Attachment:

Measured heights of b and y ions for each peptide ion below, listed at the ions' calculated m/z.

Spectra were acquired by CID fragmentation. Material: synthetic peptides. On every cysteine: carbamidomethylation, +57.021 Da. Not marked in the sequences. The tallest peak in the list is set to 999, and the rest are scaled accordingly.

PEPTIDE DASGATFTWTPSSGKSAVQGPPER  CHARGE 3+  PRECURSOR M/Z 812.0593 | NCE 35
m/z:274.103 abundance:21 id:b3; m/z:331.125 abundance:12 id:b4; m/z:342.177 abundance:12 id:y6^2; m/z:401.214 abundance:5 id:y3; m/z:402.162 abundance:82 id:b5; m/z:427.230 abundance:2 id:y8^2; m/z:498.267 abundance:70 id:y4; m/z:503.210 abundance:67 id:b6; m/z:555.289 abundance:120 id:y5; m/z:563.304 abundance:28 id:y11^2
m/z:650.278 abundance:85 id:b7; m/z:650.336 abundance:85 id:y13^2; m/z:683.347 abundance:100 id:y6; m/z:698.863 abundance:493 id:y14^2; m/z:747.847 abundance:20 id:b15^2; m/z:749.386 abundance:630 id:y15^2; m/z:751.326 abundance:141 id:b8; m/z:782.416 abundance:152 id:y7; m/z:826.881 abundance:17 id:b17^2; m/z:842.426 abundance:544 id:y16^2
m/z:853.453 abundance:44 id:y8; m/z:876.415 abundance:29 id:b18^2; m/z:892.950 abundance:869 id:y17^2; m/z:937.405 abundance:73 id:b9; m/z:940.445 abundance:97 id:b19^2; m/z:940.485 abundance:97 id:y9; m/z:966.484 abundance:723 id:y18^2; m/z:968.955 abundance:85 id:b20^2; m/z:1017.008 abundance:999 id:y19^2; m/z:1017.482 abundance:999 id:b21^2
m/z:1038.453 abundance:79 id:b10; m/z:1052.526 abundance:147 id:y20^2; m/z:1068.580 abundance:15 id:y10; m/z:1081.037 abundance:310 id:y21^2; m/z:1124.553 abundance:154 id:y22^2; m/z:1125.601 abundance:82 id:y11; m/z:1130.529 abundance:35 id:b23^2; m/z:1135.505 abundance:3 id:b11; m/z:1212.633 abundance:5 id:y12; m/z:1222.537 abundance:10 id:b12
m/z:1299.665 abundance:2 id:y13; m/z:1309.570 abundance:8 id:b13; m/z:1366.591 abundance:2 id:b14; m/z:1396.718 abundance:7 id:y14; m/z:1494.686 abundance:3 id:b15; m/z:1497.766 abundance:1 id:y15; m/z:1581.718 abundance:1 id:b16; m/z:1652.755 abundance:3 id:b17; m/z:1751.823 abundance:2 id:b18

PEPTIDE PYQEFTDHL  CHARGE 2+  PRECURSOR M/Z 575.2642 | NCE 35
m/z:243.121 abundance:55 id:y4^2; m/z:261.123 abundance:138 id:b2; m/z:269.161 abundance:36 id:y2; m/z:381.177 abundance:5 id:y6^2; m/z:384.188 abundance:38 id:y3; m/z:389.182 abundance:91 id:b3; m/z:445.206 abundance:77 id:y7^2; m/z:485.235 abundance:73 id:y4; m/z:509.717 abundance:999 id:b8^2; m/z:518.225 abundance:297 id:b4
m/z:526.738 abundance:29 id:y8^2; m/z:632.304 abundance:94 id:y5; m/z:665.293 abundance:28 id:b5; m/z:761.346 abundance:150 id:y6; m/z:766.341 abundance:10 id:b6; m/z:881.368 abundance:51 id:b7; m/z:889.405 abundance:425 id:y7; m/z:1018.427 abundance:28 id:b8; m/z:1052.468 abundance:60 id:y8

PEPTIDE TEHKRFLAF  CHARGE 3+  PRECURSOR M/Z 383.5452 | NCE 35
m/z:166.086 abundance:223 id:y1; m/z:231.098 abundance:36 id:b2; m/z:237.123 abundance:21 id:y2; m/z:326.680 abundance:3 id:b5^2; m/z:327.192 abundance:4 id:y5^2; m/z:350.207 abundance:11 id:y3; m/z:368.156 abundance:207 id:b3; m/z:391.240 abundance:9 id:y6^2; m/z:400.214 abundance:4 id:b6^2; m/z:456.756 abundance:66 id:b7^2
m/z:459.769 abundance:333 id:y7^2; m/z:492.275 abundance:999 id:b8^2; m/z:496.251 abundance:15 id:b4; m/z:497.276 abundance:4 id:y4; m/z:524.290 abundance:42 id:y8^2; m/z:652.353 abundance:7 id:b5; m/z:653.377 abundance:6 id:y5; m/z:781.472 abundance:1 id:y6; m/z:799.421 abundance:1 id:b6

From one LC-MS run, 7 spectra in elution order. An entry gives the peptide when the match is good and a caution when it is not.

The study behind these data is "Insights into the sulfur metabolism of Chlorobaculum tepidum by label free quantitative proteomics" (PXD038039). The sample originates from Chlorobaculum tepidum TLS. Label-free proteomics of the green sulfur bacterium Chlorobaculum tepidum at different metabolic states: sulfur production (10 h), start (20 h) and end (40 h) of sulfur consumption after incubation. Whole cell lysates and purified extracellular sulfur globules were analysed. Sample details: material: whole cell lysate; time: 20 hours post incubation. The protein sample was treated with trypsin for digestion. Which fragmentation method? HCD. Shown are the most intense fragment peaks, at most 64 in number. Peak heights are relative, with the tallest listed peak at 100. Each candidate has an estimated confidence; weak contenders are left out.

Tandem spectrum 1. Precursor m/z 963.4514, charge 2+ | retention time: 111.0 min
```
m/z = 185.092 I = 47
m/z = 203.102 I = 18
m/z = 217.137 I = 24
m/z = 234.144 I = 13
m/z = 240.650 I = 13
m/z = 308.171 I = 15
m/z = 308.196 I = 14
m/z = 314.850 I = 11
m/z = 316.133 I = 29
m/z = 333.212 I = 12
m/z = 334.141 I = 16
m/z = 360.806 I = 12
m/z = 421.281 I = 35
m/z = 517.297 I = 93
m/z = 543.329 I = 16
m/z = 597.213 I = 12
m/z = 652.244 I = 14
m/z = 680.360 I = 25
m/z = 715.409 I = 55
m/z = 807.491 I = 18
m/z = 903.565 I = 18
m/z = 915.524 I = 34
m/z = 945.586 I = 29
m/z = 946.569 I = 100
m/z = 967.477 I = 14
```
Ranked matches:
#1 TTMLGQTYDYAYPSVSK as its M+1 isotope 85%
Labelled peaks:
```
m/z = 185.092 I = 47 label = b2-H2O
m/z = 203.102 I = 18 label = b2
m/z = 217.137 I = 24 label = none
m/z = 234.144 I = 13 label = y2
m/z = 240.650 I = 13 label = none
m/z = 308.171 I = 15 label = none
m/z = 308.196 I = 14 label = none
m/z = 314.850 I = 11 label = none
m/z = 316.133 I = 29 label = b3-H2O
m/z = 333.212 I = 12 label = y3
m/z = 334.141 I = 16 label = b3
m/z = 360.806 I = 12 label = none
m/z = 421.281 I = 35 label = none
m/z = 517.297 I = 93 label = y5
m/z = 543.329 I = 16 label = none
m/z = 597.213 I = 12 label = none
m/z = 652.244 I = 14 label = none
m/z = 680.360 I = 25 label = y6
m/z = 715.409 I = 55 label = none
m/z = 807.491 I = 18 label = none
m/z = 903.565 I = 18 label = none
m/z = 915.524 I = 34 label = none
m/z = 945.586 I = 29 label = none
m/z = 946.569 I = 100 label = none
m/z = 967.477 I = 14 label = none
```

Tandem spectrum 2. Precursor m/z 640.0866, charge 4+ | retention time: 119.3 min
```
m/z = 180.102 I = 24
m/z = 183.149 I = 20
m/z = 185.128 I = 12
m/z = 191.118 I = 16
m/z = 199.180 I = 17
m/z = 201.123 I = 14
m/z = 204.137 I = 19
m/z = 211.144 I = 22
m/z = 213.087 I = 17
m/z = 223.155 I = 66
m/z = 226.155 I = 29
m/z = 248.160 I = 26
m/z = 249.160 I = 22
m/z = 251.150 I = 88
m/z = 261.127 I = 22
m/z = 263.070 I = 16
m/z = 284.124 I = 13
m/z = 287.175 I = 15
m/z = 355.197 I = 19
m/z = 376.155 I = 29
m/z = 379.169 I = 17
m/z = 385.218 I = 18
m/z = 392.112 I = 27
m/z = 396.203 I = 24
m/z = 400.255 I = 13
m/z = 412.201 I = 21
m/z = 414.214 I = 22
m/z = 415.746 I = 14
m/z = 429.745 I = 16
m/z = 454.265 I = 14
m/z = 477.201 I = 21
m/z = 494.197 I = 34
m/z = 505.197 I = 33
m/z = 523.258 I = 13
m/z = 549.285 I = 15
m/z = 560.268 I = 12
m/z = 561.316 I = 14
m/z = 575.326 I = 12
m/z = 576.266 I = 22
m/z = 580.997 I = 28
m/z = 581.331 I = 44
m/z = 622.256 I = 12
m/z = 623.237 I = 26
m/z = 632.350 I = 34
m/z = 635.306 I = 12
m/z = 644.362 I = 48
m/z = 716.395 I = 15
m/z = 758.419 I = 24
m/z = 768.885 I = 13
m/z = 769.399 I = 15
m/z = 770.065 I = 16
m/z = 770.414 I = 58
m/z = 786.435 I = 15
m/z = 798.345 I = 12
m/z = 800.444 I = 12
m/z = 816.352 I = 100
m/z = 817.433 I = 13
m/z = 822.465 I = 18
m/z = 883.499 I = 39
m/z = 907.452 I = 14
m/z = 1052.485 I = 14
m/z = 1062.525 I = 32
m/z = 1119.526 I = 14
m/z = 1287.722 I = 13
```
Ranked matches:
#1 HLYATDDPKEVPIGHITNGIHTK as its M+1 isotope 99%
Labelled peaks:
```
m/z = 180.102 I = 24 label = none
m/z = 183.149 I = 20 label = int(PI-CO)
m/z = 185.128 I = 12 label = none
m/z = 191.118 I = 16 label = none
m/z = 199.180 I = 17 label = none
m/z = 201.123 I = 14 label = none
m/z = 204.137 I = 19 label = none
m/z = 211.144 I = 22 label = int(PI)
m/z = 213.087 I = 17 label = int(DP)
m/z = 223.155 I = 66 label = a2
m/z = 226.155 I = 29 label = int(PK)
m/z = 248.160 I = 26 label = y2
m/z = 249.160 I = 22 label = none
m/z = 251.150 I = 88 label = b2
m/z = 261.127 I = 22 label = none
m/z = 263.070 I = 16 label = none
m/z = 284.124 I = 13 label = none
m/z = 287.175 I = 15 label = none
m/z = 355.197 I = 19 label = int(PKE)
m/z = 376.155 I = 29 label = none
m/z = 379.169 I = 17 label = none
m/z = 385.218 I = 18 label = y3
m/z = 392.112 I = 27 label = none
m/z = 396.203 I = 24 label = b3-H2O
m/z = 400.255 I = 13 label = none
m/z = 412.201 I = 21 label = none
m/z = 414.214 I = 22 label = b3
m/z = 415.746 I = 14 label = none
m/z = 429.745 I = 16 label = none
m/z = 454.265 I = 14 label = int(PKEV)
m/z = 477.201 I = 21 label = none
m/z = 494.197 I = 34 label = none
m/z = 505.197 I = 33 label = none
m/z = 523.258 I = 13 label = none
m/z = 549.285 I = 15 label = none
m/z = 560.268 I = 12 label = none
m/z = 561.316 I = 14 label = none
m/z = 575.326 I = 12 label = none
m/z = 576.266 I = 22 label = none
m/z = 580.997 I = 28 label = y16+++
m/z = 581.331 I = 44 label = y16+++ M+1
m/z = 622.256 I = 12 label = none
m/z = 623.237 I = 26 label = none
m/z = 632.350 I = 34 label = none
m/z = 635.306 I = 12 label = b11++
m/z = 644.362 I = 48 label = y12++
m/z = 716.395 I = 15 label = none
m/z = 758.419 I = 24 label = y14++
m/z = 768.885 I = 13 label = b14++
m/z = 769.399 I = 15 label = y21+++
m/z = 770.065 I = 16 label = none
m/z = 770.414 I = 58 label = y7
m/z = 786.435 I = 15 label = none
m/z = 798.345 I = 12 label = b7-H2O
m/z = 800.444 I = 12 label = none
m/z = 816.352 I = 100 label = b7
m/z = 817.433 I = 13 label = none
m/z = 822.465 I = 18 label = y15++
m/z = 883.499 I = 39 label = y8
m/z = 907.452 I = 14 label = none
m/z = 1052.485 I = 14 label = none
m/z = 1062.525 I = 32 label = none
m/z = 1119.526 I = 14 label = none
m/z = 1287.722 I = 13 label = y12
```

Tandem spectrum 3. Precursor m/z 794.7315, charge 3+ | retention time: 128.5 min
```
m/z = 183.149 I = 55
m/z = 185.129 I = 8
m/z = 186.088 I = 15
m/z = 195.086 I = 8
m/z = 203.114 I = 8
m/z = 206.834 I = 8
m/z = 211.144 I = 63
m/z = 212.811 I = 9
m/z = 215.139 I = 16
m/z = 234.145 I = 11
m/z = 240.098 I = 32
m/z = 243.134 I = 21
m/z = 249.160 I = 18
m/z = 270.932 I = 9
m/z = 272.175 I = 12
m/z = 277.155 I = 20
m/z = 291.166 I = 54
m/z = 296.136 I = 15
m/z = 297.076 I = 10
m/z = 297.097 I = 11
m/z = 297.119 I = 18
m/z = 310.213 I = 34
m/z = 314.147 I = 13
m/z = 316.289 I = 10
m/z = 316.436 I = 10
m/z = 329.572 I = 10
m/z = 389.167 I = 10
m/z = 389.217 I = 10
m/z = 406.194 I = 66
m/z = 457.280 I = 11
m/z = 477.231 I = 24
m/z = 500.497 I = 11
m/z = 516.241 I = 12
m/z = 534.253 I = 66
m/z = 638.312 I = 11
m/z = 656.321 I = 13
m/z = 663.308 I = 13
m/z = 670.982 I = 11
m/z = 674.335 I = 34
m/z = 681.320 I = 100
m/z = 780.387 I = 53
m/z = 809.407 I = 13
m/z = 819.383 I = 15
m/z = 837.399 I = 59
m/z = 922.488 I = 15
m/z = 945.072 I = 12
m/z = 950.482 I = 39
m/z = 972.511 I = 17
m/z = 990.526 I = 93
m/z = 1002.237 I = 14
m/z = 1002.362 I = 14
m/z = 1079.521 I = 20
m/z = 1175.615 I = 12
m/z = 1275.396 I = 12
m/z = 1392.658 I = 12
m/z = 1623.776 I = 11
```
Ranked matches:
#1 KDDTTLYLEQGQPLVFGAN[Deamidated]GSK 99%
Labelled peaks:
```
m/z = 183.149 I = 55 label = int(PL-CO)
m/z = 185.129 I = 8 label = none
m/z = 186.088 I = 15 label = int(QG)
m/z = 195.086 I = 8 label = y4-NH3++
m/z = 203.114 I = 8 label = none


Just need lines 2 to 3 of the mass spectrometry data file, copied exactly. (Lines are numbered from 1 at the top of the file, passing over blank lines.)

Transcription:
Spectra were acquired by CID fragmentation. Material: synthetic peptides. On every cysteine: carbamidomethylation, +57.021 Da. Not marked in the sequences. The tallest peak in the list is set to 999, and the rest are scaled accordingly.

PEPTIDE DASGATFTWTPSSGKSAVQGPPER  CHARGE 3+  PRECURSOR M/Z 812.0593 | NCE 35